For instance, Baltimore police reported in 2014 that they couldn't determine a motive in 158 of 211 killings in the city that year, though they found that 80 were "gang-associated."
Webster said he is now trying to reformat the initiative to work with older cases but is less enthusiastic about its potential impact on the city's current crime fight.
A number of city anti-violence programs have encountered problems this year. The director of the Ceasefire program, which takes aim at violent offenders, resigned in March. Meanwhile, a number of officials have left the Mayor's Office on Criminal Justice. And one of the Safe Streets programs was suspended in July after drugs and guns were found inside its offices and two of its "violence interrupters" were arrested.
Some Baltimore officials and community leaders said they weren't troubled by Mosby's decision to not participate in the Homicide Review Commission.
Marvin L. "Doc" Cheatham Sr., president of the Matthew A. Henson Neighborhood Association in Winchester, agreed with Mosby, saying the city needs action, not a commission.
"Rome is burning and they want to study why it's burning. Put it out," he said. "What are they studying? We don't need $2 spent studying what the problem is — it's crime, violence and drugs."
Cheatham, former head of the city's NAACP chapter, suggested bringing in a group of 500 predominantly African-American police officers from around the nation to work with community and faith leaders to address the violence.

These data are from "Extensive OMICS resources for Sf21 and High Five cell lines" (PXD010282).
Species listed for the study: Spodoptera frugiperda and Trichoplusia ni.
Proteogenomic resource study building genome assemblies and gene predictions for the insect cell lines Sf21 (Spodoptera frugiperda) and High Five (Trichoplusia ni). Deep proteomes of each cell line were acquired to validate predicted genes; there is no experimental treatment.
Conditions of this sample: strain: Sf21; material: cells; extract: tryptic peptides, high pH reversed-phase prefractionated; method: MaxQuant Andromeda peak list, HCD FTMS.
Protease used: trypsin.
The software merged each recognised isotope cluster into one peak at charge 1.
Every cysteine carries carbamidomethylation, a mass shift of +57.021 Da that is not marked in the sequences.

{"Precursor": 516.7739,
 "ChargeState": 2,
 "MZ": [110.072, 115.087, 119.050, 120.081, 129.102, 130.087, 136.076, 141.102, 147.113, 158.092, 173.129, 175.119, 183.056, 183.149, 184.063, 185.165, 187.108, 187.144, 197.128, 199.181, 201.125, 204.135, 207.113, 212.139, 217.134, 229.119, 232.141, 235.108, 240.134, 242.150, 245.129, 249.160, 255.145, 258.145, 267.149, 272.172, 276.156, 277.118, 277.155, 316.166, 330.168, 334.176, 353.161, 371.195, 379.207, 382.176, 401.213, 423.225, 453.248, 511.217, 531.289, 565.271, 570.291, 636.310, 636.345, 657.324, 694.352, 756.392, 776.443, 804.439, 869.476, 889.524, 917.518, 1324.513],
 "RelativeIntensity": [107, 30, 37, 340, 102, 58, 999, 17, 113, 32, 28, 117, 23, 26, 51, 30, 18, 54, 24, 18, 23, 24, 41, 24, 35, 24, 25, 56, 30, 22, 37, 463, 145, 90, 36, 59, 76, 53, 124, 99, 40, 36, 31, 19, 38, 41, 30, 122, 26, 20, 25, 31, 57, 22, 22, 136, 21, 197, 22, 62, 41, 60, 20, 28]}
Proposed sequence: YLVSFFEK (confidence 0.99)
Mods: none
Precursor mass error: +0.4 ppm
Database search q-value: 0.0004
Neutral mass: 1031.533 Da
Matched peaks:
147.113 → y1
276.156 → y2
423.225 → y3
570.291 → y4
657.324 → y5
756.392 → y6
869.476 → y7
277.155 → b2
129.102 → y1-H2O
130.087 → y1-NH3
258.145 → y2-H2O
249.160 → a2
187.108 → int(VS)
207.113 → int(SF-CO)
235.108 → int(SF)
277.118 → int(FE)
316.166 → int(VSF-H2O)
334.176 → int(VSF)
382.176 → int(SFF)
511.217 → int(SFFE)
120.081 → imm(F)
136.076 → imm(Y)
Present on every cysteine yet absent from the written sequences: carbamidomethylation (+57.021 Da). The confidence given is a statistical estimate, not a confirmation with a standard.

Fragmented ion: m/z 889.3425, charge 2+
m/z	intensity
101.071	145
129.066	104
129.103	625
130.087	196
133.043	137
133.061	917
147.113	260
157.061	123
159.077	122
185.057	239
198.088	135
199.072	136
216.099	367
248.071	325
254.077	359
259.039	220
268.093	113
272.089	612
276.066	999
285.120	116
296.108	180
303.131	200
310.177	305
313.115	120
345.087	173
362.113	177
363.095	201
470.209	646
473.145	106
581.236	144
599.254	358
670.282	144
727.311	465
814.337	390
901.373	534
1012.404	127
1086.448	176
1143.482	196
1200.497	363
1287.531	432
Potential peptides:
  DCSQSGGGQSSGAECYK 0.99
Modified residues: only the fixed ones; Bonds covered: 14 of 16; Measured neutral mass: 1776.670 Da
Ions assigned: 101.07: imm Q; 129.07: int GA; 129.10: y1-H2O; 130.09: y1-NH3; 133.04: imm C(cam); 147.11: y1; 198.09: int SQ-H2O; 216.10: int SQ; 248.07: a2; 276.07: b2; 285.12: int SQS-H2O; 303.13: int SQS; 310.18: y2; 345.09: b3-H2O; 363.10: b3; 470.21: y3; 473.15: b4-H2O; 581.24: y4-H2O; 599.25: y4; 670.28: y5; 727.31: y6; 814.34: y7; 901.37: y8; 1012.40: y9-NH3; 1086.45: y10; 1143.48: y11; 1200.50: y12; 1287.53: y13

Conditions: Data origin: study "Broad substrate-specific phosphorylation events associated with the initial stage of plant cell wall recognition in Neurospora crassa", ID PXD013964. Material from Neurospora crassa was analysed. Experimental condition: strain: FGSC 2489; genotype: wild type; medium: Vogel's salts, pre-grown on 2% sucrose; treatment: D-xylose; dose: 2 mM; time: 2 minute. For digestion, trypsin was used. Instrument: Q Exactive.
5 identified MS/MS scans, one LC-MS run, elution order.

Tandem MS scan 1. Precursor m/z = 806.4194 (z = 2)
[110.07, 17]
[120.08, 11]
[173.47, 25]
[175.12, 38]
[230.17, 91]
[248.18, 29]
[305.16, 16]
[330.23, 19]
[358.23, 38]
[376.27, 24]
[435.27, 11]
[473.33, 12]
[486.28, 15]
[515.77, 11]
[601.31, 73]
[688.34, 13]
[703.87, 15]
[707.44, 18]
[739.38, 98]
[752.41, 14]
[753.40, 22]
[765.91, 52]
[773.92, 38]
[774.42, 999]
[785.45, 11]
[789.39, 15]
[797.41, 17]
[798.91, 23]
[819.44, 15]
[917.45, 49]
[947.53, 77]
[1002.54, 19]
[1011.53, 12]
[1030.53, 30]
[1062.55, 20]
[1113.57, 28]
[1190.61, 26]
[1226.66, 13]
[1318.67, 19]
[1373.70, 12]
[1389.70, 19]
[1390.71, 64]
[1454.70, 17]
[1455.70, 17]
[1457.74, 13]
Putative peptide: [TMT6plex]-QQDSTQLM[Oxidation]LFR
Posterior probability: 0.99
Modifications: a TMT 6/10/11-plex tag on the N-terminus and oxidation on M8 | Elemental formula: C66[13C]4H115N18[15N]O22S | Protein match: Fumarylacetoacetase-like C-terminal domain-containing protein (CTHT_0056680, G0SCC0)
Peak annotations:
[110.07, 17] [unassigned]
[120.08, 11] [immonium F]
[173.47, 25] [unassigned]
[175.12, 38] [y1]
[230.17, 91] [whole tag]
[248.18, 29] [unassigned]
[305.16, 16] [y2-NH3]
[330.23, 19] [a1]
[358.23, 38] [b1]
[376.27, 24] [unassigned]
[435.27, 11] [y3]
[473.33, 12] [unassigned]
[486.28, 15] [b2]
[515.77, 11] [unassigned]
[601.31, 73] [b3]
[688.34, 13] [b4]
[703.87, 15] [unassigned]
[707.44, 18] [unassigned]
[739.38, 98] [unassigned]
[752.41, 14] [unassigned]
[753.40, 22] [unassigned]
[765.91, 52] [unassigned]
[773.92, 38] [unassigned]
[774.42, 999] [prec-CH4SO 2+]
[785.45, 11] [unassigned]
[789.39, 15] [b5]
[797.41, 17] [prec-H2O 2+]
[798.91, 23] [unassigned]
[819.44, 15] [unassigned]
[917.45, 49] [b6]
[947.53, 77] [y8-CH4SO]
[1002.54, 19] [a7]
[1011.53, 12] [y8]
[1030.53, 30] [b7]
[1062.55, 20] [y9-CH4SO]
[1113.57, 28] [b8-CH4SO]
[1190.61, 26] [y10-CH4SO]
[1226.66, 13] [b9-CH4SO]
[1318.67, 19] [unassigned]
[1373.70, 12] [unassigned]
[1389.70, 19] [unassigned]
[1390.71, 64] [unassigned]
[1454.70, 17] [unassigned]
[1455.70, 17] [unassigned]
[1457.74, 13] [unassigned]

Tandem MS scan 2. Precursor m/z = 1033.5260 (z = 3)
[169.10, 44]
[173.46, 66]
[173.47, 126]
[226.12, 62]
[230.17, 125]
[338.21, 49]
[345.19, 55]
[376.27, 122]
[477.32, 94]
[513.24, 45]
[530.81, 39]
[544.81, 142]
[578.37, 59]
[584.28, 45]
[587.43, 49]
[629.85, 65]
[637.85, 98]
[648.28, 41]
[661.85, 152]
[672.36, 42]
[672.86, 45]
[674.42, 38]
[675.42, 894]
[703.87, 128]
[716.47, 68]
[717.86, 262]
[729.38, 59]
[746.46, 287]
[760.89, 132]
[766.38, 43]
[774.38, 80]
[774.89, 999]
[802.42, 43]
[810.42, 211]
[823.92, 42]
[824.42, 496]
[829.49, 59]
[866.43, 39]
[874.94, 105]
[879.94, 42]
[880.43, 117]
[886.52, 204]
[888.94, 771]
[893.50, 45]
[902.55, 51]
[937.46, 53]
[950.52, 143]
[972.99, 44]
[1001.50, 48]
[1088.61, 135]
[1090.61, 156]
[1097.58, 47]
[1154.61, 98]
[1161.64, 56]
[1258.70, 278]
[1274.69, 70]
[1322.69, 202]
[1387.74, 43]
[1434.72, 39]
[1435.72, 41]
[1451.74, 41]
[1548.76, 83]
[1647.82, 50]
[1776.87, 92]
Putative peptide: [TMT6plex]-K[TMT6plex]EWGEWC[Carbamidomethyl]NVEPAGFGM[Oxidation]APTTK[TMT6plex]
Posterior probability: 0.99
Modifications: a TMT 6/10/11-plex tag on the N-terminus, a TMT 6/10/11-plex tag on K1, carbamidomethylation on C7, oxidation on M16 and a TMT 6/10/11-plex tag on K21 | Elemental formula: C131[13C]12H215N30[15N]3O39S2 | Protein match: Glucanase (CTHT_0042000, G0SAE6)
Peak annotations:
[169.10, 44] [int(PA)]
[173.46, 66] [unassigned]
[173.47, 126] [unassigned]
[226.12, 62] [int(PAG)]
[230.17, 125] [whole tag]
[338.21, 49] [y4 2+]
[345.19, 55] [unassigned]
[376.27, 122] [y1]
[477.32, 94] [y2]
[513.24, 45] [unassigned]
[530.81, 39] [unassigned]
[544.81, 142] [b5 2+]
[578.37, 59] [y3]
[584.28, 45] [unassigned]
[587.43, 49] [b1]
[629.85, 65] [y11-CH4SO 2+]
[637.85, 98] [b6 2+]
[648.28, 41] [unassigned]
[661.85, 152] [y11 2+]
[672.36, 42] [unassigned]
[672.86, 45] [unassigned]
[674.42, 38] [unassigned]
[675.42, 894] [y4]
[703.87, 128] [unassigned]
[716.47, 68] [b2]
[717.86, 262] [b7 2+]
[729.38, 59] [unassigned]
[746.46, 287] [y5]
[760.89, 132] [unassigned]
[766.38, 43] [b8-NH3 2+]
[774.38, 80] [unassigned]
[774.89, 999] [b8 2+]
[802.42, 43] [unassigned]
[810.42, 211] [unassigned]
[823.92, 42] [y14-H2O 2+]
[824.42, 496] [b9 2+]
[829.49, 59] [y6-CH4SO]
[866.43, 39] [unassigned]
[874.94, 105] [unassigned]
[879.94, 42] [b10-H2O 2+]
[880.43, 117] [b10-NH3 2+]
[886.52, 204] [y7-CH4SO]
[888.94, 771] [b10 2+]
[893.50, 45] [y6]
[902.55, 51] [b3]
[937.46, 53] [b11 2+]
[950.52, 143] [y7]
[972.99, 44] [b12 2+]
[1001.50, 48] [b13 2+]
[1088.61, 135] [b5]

State Del. Curt Anderson said Mosby needs to ensure that witnesses are available to testify for her to prosecute cases.
"If she's come to that conclusion, I've got to respect that," the Baltimore Democrat said. "I don't think the commission is as much of a problem as the fact there are 192 murders in Baltimore City, and a big reason for the lack of clearance is the city Police Department is simply overwhelmed."
City Council President Bernard C. "Jack" Young deferred to Mosby and the city's top public safety officials, Young's spokesman Lester Davis said.
"The mayor, the state's attorney's and the police commissioner are all saying they are confident they are going to be able to use and gather data to solve crime," Davis said. Young is "holding the individuals accountable who have ultimate access to that information."
Baltimore Sun reporters Justin Fenton and Colin Campbell contributed to this article.